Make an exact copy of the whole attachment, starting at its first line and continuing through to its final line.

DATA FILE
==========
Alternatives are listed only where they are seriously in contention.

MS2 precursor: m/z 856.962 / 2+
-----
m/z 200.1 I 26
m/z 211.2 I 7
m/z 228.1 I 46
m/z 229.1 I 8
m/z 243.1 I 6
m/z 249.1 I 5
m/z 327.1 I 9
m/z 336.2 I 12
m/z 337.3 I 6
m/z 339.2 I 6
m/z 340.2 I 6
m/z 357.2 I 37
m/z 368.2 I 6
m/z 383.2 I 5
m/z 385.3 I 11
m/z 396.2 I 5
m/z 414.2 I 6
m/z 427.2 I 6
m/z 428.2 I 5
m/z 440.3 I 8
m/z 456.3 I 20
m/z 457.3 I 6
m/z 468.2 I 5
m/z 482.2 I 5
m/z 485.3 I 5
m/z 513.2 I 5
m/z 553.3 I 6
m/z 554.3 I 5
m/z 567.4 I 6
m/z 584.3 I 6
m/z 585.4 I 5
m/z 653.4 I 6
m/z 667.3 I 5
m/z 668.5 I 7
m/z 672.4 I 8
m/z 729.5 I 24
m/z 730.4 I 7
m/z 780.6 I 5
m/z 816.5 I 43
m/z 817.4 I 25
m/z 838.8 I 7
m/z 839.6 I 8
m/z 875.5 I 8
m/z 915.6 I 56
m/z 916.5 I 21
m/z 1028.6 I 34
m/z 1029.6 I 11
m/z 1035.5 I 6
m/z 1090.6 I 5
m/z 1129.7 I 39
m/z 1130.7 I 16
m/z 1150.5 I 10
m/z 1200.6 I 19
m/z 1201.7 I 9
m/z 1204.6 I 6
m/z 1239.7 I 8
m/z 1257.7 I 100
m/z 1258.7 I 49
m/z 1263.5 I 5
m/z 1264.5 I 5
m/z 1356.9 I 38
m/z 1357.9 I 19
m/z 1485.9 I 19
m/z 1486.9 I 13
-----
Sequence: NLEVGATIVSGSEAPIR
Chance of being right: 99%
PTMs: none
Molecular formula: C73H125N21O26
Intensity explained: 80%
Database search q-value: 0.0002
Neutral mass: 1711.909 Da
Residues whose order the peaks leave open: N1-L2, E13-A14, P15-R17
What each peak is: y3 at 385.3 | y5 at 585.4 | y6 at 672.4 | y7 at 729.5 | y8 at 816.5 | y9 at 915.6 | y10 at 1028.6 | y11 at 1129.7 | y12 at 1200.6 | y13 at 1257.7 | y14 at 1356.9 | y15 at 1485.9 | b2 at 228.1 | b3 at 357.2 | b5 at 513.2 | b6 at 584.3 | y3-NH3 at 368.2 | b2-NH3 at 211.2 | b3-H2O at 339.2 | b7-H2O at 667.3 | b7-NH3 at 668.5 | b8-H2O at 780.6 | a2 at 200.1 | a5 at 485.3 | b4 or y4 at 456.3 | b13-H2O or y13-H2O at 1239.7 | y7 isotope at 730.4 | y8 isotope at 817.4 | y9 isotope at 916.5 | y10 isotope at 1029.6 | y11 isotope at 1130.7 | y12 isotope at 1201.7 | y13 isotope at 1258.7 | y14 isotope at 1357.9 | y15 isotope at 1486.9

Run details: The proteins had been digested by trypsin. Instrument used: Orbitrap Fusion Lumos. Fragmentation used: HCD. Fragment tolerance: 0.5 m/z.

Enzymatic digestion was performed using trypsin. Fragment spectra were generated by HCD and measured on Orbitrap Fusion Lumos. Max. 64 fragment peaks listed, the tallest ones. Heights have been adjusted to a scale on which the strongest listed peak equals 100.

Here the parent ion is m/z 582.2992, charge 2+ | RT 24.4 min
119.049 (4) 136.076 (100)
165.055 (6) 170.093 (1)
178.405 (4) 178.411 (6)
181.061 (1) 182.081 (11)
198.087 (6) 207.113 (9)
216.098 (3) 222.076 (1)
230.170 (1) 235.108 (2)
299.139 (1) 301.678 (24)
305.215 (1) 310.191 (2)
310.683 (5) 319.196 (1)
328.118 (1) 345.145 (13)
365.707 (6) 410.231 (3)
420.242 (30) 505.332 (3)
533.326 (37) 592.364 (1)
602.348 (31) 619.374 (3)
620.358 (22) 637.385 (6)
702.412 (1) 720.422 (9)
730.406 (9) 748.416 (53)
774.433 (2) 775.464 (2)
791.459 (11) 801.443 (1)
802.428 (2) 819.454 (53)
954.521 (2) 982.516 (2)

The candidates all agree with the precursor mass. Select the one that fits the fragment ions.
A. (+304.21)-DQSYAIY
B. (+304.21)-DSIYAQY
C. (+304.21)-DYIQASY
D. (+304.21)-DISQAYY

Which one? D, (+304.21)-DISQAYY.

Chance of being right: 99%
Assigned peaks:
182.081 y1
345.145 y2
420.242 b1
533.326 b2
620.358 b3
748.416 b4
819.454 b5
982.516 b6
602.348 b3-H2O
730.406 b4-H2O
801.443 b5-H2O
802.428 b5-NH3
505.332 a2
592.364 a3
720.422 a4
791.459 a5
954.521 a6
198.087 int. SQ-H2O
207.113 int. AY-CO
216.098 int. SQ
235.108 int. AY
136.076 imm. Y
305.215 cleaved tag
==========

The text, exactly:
Alternatives are listed only where they are seriously in contention.

MS2 precursor: m/z 856.962 / 2+
-----
m/z 200.1 I 26
m/z 211.2 I 7
m/z 228.1 I 46
m/z 229.1 I 8
m/z 243.1 I 6
m/z 249.1 I 5
m/z 327.1 I 9
m/z 336.2 I 12
m/z 337.3 I 6
m/z 339.2 I 6
m/z 340.2 I 6
m/z 357.2 I 37
m/z 368.2 I 6
m/z 383.2 I 5
m/z 385.3 I 11
m/z 396.2 I 5
m/z 414.2 I 6
m/z 427.2 I 6
m/z 428.2 I 5
m/z 440.3 I 8
m/z 456.3 I 20
m/z 457.3 I 6
m/z 468.2 I 5
m/z 482.2 I 5
m/z 485.3 I 5
m/z 513.2 I 5
m/z 553.3 I 6
m/z 554.3 I 5
m/z 567.4 I 6
m/z 584.3 I 6
m/z 585.4 I 5
m/z 653.4 I 6
m/z 667.3 I 5
m/z 668.5 I 7
m/z 672.4 I 8
m/z 729.5 I 24
m/z 730.4 I 7
m/z 780.6 I 5
m/z 816.5 I 43
m/z 817.4 I 25
m/z 838.8 I 7
m/z 839.6 I 8
m/z 875.5 I 8
m/z 915.6 I 56
m/z 916.5 I 21
m/z 1028.6 I 34
m/z 1029.6 I 11
m/z 1035.5 I 6
m/z 1090.6 I 5
m/z 1129.7 I 39
m/z 1130.7 I 16
m/z 1150.5 I 10
m/z 1200.6 I 19
m/z 1201.7 I 9
m/z 1204.6 I 6
m/z 1239.7 I 8
m/z 1257.7 I 100
m/z 1258.7 I 49
m/z 1263.5 I 5
m/z 1264.5 I 5
m/z 1356.9 I 38
m/z 1357.9 I 19
m/z 1485.9 I 19
m/z 1486.9 I 13
-----
Sequence: NLEVGATIVSGSEAPIR
Chance of being right: 99%
PTMs: none
Molecular formula: C73H125N21O26
Intensity explained: 80%
Database search q-value: 0.0002
Neutral mass: 1711.909 Da
Residues whose order the peaks leave open: N1-L2, E13-A14, P15-R17
What each peak is: y3 at 385.3 | y5 at 585.4 | y6 at 672.4 | y7 at 729.5 | y8 at 816.5 | y9 at 915.6 | y10 at 1028.6 | y11 at 1129.7 | y12 at 1200.6 | y13 at 1257.7 | y14 at 1356.9 | y15 at 1485.9 | b2 at 228.1 | b3 at 357.2 | b5 at 513.2 | b6 at 584.3 | y3-NH3 at 368.2 | b2-NH3 at 211.2 | b3-H2O at 339.2 | b7-H2O at 667.3 | b7-NH3 at 668.5 | b8-H2O at 780.6 | a2 at 200.1 | a5 at 485.3 | b4 or y4 at 456.3 | b13-H2O or y13-H2O at 1239.7 | y7 isotope at 730.4 | y8 isotope at 817.4 | y9 isotope at 916.5 | y10 isotope at 1029.6 | y11 isotope at 1130.7 | y12 isotope at 1201.7 | y13 isotope at 1258.7 | y14 isotope at 1357.9 | y15 isotope at 1486.9

Run details: The proteins had been digested by trypsin. Instrument used: Orbitrap Fusion Lumos. Fragmentation used: HCD. Fragment tolerance: 0.5 m/z.

Enzymatic digestion was performed using trypsin. Fragment spectra were generated by HCD and measured on Orbitrap Fusion Lumos. Max. 64 fragment peaks listed, the tallest ones. Heights have been adjusted to a scale on which the strongest listed peak equals 100.

Here the parent ion is m/z 582.2992, charge 2+ | RT 24.4 min
119.049 (4) 136.076 (100)
165.055 (6) 170.093 (1)
178.405 (4) 178.411 (6)
181.061 (1) 182.081 (11)
198.087 (6) 207.113 (9)
216.098 (3) 222.076 (1)
230.170 (1) 235.108 (2)
299.139 (1) 301.678 (24)
305.215 (1) 310.191 (2)
310.683 (5) 319.196 (1)
328.118 (1) 345.145 (13)
365.707 (6) 410.231 (3)
420.242 (30) 505.332 (3)
533.326 (37) 592.364 (1)
602.348 (31) 619.374 (3)
620.358 (22) 637.385 (6)
702.412 (1) 720.422 (9)
730.406 (9) 748.416 (53)
774.433 (2) 775.464 (2)
791.459 (11) 801.443 (1)
802.428 (2) 819.454 (53)
954.521 (2) 982.516 (2)

The candidates all agree with the precursor mass. Select the one that fits the fragment ions.
A. (+304.21)-DQSYAIY
B. (+304.21)-DSIYAQY
C. (+304.21)-DYIQASY
D. (+304.21)-DISQAYY

Which one? D, (+304.21)-DISQAYY.

Chance of being right: 99%
Assigned peaks:
182.081 y1
345.145 y2
420.242 b1
533.326 b2
620.358 b3
748.416 b4
819.454 b5
982.516 b6
602.348 b3-H2O
730.406 b4-H2O
801.443 b5-H2O
802.428 b5-NH3
505.332 a2
592.364 a3
720.422 a4
791.459 a5
954.521 a6
198.087 int. SQ-H2O
207.113 int. AY-CO
216.098 int. SQ
235.108 int. AY
136.076 imm. Y
305.215 cleaved tag